Optimized cognitive training: investigating the limits of brain training on generalized cognitive function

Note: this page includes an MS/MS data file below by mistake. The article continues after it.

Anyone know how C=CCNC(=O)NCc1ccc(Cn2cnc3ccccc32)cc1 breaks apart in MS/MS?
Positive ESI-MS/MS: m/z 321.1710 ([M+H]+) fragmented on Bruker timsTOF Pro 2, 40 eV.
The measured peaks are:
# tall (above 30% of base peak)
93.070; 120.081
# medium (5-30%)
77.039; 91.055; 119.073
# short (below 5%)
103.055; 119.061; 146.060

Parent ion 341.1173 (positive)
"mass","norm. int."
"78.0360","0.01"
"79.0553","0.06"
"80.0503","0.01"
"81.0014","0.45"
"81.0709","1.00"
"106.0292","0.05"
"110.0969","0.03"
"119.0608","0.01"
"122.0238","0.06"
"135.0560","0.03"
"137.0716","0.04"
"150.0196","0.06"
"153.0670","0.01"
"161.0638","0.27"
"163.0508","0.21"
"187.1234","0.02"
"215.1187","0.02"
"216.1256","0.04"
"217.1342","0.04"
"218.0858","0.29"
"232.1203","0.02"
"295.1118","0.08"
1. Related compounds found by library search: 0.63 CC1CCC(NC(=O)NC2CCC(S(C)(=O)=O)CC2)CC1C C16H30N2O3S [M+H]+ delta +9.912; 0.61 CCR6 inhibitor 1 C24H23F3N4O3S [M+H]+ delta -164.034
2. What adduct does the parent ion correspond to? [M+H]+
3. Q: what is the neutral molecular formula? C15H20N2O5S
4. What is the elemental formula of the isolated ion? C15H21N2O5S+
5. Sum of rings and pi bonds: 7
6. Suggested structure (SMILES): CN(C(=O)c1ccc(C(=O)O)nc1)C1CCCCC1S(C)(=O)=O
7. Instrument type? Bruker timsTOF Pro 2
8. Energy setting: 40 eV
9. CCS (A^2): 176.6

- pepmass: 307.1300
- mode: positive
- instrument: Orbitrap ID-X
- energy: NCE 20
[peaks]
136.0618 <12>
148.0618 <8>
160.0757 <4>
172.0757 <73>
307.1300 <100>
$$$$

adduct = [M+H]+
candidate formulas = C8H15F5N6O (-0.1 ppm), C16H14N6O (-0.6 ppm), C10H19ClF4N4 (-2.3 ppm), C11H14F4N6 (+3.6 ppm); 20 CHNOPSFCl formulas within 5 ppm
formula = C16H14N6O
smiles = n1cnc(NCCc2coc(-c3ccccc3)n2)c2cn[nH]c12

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Since antiquity, philosophers, theologians, and scientists have been interested in human memory; however, researchers today are still working to understand the capabilities, boundaries, and architecture. While the storage capabilities of long-term memory are seemingly unlimited (Bahrick, 1984), working memory, or the ability to maintain and manipulate information held in memory, seems to have stringent capacity limits (e.g., Cowan, 2001). Individual differences, however, do exist and these differences can often predict performance on a wide variety of tasks (cf. Engle, 2001). Recently, researchers have promoted the enticing possibility that simple behavioral training can expand the limits of working memory which indeed may also lead to improvements on other cognitive processes as well (cf. Morrison&Chein, 2011). The current study investigated this possibility. Recommendations from the skill training literature (cf. Schneider, 1985) were incorporated to create optimized verbal and spatial working memory training tasks. Significant performance improvements were evident across eight days of cognitive training using verbal and spatial adaptive n-back procedures. Training-related improvements were also evident for some untrained measures of visual short-term memory, attentional control, and working memory. These training effects, however, were not universal. Other measures of visual short-term memory and attentional control, as well as measures of fluid intelligence were unaffected by training.